Posts Tagged ‘warren whitfield’

No cheers for International Day against Drug Abuse and Illicit Drug Trafficking

Written by Warren Whitfield. Posted in Articles

No cheers for

Government & Corporates wake up

On the 26th of June is International Day against Drug Abuse and Illicit Drug Trafficking. This week (21-27th June) is SANCA Drug Awareness Week.

This year will see the issue of addiction in South Africa face immense challenges and a growth in numbers of citizens who are addicted to a substance or behaviour. The biggest crisis our country faces is that 99% of South African’s still have no access to addiction treatment because it is unaffordable and inaccessible to people who do not speak English.

What South Africa still is not aware of is that we are in the midst of an addiction epidemic. Last year, the UNODC released a report claiming that 15% of our population are problem drug users. This means that 7.2 million people in South Africa require addiction treatment but have no access to it.

Addiction will kill more people this year than AIDS will yet corporates and philanthropies still have not identified the epidemic as one that requires their funding attention. “It’s just not a sexy issue to get involved in” and “why should we help people who are addicted if they did this to themselves?” are the replies that organisations such as The Addiction Action Campaign (AAC) hear when asking for financial assistance to address the issue.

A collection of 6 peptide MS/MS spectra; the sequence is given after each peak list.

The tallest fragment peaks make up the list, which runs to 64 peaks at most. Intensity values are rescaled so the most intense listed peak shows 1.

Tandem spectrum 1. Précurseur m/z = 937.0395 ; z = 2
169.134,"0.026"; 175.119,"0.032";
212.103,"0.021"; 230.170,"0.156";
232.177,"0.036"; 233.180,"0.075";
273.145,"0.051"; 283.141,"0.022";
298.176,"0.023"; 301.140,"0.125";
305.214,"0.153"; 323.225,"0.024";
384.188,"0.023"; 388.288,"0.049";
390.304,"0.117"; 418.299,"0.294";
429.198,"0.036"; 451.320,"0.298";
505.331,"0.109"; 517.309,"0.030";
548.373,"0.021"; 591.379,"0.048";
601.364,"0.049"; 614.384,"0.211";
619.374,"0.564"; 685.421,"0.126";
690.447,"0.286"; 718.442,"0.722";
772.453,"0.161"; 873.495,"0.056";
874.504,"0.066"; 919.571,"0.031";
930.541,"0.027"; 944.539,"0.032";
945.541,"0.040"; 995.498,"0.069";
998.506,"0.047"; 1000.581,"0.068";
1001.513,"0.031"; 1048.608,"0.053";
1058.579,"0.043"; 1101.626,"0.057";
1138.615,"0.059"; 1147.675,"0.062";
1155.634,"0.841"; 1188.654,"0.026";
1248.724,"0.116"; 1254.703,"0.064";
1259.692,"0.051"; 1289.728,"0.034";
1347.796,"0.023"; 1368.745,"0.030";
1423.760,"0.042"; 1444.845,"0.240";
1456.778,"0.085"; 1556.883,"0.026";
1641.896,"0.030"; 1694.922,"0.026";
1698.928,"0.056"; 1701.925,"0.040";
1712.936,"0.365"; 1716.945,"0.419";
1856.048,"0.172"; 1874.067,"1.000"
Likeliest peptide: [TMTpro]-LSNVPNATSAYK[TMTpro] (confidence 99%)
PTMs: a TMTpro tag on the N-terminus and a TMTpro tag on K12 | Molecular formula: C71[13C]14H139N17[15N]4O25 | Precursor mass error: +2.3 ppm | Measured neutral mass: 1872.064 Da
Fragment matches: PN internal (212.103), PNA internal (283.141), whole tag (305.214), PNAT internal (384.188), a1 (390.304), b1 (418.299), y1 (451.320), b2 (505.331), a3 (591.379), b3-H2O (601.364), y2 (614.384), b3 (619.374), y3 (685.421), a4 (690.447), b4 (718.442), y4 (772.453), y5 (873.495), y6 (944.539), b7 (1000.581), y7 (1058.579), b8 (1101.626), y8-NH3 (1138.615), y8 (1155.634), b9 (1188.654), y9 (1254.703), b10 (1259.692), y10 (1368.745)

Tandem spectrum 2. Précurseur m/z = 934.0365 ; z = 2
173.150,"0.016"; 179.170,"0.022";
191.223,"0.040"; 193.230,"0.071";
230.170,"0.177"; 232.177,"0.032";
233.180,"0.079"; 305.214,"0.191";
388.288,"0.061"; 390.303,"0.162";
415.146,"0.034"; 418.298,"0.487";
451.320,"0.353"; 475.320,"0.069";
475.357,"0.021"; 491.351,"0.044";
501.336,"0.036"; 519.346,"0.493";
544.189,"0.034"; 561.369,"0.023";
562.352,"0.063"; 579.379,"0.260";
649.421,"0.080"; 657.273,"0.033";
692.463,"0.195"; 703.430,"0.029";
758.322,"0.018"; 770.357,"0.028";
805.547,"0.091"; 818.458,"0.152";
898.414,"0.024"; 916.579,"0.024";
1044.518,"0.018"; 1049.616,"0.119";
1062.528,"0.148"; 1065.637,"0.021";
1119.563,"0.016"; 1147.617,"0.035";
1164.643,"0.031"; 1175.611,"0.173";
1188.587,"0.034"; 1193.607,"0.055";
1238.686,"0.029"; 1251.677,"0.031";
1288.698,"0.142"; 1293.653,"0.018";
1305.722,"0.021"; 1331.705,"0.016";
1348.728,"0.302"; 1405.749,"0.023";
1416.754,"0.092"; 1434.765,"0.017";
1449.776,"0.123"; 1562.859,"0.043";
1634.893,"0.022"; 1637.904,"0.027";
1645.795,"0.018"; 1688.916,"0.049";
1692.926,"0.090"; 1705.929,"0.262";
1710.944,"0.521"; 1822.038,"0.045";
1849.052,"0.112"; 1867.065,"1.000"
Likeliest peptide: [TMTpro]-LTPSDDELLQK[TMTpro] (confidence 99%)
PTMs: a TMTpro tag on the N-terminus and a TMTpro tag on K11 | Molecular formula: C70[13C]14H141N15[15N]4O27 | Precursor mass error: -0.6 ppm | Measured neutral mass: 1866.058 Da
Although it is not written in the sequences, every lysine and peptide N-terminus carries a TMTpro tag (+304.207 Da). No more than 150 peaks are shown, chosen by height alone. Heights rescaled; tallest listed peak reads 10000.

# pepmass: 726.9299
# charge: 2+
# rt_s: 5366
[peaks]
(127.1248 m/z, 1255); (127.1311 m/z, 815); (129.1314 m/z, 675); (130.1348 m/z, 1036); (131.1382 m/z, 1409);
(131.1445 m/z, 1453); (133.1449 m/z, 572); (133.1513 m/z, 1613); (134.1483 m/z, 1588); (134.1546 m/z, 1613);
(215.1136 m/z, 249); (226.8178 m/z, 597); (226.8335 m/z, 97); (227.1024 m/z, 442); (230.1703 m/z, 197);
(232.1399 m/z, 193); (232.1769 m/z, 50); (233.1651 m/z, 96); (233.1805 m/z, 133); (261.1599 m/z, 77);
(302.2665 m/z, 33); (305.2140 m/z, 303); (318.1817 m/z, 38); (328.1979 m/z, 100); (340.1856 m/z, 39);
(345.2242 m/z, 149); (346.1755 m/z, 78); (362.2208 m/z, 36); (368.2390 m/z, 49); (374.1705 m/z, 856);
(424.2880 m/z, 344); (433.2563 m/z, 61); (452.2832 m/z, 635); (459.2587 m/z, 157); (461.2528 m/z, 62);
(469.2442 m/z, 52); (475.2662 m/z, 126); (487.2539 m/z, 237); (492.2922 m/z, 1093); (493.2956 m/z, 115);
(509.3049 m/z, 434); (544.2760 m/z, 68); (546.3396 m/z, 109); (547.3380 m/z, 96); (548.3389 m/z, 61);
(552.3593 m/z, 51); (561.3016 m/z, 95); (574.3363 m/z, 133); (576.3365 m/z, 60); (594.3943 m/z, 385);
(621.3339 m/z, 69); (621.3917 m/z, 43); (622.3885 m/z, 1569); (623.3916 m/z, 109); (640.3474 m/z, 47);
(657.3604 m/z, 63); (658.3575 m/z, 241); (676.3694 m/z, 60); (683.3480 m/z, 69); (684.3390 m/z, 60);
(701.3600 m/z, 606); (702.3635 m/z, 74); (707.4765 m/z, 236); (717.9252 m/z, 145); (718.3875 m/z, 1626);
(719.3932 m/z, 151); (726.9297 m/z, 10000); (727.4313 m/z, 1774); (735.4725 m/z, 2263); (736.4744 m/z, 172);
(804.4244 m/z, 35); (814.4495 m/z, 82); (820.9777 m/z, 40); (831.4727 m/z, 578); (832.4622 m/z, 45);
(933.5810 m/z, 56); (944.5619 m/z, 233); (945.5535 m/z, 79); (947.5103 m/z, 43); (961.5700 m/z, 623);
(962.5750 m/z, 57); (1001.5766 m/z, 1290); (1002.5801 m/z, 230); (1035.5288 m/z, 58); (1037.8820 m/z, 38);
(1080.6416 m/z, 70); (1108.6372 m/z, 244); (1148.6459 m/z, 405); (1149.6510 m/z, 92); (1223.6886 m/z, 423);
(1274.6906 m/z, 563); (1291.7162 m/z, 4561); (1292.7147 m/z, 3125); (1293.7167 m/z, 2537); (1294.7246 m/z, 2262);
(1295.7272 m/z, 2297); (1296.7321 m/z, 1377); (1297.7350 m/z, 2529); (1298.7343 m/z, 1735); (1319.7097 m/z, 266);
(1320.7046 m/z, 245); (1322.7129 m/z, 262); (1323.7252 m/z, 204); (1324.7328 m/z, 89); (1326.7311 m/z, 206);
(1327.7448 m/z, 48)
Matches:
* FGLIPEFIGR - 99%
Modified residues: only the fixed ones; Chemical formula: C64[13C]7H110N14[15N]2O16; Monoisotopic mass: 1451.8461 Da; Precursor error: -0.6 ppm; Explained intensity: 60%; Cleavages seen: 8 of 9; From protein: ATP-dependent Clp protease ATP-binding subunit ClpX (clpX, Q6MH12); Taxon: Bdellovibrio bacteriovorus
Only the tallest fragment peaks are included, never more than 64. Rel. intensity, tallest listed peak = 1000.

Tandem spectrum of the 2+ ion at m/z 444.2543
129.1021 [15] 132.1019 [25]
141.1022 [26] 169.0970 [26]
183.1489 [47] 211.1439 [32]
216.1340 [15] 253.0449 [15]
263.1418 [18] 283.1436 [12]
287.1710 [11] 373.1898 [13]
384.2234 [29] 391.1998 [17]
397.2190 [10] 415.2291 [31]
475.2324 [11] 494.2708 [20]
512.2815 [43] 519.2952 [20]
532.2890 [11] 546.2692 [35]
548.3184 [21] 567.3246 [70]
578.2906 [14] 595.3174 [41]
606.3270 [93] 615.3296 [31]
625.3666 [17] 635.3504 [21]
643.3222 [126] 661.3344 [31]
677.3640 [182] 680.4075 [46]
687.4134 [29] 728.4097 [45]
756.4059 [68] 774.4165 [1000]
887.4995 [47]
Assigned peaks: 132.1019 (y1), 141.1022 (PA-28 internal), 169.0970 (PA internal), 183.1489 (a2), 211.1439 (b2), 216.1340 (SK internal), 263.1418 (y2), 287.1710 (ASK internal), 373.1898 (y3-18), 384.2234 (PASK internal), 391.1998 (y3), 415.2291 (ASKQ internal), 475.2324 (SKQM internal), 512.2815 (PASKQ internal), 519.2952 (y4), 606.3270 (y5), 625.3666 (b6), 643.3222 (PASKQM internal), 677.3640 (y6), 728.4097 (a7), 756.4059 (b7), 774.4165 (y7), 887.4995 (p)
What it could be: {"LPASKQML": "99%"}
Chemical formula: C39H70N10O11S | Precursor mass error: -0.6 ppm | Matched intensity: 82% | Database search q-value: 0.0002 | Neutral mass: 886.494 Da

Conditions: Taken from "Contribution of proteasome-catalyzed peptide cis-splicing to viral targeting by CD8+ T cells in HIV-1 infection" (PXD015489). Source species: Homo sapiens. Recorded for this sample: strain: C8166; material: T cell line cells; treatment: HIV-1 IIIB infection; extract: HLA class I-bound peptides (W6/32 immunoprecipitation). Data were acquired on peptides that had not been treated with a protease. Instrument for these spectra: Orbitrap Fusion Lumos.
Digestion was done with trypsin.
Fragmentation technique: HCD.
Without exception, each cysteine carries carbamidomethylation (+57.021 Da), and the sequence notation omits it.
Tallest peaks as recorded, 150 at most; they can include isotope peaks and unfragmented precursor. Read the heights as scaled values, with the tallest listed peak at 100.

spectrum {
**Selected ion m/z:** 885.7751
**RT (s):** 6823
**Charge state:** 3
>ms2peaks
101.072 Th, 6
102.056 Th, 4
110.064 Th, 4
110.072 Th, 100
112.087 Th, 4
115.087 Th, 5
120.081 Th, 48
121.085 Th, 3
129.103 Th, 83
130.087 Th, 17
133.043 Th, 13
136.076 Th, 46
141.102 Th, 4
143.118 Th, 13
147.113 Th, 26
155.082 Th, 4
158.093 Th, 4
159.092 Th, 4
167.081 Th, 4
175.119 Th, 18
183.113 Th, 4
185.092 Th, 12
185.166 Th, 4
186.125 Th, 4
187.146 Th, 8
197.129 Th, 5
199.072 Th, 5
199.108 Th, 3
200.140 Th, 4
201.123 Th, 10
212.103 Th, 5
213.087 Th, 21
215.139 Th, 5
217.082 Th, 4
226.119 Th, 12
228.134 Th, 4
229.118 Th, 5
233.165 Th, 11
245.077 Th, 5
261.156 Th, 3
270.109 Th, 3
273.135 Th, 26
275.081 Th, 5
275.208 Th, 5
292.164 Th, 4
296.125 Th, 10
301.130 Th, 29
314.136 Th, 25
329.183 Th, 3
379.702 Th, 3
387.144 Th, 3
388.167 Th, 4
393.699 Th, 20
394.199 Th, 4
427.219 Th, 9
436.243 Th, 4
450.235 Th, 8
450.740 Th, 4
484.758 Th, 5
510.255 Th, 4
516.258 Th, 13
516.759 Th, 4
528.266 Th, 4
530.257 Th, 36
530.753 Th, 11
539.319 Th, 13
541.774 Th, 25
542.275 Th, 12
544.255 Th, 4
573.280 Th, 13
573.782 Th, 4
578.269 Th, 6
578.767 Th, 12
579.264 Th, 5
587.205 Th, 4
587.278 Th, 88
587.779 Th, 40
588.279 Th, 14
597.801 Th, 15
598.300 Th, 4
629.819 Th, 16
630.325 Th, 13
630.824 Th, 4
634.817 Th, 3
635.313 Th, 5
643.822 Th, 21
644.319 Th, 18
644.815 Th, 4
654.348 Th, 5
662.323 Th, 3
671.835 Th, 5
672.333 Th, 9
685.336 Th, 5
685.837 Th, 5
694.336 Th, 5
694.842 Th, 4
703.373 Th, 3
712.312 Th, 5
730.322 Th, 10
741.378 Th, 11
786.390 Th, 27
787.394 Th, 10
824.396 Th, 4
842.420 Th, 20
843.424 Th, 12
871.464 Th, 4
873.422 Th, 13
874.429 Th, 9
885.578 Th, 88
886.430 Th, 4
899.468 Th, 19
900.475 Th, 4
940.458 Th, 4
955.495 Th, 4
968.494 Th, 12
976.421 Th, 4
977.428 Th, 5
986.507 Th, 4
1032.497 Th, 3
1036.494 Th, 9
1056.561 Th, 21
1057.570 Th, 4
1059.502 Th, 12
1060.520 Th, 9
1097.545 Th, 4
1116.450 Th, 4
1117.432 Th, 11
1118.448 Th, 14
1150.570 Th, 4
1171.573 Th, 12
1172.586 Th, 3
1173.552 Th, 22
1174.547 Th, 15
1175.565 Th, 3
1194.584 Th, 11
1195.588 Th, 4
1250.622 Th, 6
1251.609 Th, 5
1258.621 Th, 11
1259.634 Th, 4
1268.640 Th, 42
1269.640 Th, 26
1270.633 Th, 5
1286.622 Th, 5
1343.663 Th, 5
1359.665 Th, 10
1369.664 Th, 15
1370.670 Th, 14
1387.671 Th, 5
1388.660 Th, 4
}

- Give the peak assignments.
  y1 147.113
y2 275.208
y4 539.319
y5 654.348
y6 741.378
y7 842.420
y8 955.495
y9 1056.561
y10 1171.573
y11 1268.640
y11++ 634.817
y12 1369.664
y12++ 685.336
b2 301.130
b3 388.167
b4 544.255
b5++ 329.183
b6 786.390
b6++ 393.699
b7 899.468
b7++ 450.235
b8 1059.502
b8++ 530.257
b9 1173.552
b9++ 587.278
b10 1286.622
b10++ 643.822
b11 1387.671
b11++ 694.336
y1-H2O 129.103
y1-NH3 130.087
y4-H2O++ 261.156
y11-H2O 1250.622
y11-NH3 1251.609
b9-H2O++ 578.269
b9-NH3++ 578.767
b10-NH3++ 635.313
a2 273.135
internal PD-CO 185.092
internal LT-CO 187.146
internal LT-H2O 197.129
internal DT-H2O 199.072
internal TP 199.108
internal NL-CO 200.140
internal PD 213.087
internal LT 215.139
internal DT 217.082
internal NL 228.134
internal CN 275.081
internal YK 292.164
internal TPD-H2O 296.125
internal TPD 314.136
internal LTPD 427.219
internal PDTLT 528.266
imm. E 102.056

The terrifying reality is that if the authorities in power and the corporates with funding power continue to adopt these ignorant attitudes, this figure will double within the next 5 – 10 years. Addiction today faces the same negative attitudes as HIV did 15 years ago and this must change.

The other mind numbing truth is that South Africa is dependent on the taxes generated from addictive products and services. We are addicted to money generated from addiction but are spending the taxes generated everywhere else other than on prevention and treatment.

Warren Whitfield who is the founder and chief executive of the AAC argues, “It is a disgrace and a national tragedy what is happening. The truth is at least 35% of the income generated in casinos comes from people who are problem gamblers and whose lives are being destroyed by gambling. Yet it was legalized to generate more income to fund social issues and last year casinos gave back less than 0.1% to prevention and treatment.” He said, “The same goes for other addictive products and services such as alcohol, tobacco, pornography and pharmaceuticals. Practically nothing is spent by these industries on prevention and treatment and they continue to deny any accountability whatsoever in addressing the harm their products cause.”

“How is it that we hold individuals accountable under the law for the harm that they cause to others but we don’t hold ‘addictive’ companies accountable for the damage they cause to South Africa? We’ve given companies in these industries the legal identities of individuals in the market place, yet they believe that they are immune to the responsibility that comes with being an individual”.